GOP urges North Carolina Supreme Court to let lawmakers, not judges, do redistricting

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North Carolina Republicans asked that state’s supreme court on March 14 to restore GOP legislature-approved electoral maps the court previously threw out that could lead to Republican gains in the U.S. Congress and in the state legislature.

The hearing in Raleigh, North Carolina, came in a closely watched statewide redistricting case that is likely to have significant national repercussions.

The case is a test of the controversial, once-obscure independent state legislature doctrine, under which Republicans argue that the U.S. Constitution has always directly authorized state legislatures alone to make rules for the conduct of federal elections in their respective states without state courts getting involved in the process.

They point out that the Elections Clause in Article I of the Constitution states in part: “The Times, Places and Manner of holding Elections for Senators and Representatives, shall be prescribed in each State by the Legislature thereof[.]”

Republican Tim Moore, speaker of the North Carolina House of Representatives, and a driving force in the litigation, said last year, “The U.S. Constitution is crystal clear: state legislatures are responsible for drawing congressional maps, not state court judges, and certainly not with the aid of partisan political operatives.”

If Republicans prevail and the old maps are reinstated, they could gain as many as four extra seats from North Carolina in the U.S. House of Representatives, according to one analysis. Republicans now represent seven of the state’s congressional districts; Democrats represent the other seven. The extra GOP seats could help bolster the thin majority Republicans have in the U.S. House.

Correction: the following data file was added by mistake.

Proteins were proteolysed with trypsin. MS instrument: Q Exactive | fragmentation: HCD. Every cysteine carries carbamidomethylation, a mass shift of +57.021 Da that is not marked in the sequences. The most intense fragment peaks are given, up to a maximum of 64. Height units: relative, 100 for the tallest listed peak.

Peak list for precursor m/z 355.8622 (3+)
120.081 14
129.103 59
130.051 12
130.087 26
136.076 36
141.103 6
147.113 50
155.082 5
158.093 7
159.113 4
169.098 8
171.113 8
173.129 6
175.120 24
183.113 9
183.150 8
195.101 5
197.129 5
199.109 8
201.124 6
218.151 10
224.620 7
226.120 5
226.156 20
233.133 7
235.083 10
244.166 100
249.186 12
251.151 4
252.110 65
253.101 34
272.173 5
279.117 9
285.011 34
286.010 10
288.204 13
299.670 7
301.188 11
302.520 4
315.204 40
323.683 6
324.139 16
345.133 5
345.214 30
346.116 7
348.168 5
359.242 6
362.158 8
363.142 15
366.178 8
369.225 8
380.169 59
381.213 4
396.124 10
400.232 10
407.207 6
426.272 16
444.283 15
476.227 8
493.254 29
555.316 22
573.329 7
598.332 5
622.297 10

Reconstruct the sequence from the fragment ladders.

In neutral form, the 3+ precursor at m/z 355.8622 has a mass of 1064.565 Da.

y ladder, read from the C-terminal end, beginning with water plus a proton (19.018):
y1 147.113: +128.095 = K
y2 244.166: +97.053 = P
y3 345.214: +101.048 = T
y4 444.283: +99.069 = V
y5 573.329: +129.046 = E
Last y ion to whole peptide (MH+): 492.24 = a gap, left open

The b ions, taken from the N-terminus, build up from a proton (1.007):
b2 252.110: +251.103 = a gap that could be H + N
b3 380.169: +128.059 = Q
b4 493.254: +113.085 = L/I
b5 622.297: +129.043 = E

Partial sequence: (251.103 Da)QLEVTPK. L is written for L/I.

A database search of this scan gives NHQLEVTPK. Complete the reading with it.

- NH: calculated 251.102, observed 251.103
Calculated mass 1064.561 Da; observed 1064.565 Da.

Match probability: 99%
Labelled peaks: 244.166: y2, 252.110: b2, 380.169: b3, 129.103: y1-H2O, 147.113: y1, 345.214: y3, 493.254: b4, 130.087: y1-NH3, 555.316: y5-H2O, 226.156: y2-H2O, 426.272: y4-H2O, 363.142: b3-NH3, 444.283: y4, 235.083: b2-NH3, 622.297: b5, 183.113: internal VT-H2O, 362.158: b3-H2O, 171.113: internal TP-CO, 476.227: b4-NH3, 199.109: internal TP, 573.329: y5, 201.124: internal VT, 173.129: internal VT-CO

The outcome of the case could also affect Moore v. Harper, an appeal of the Supreme Court of North Carolina’s original ruling that is currently pending in the U.S. Supreme Court. The nation’s highest court heard oral arguments on Dec. 7, 2022, and is deliberating the case.

Previously, when Democrats comprised the majority on the state court, the court found the legislature’s maps unlawfully disfavored Democratic Party voters. But after recent elections, on Feb. 3, Republicans became the court majority and decided to rehear the underlying case, known in that court as Harper v. Hall. This is reportedly only the third time the court has ordered a rehearing in 30 years.

This prompted the U.S. Supreme Court to signal on March 2 that it is considering dropping Moore v. Harper. It directed the litigants to file supplemental briefs by March 20 addressing whether it still has jurisdiction to decide the lawsuit.

At the March 14 hearing in Harper v. Hall, members of the Supreme Court of North Carolina considered whether Republican lawmakers illegally gerrymandered the electoral maps and in the process violated the state constitution.

Although the court was scheduled to address a decision known by the nickname of “Harper II,” which pertains to maps drafted to replace invalidated maps, the GOP wants the court to also reverse an earlier decision called “Harper I” that previously struck down the maps.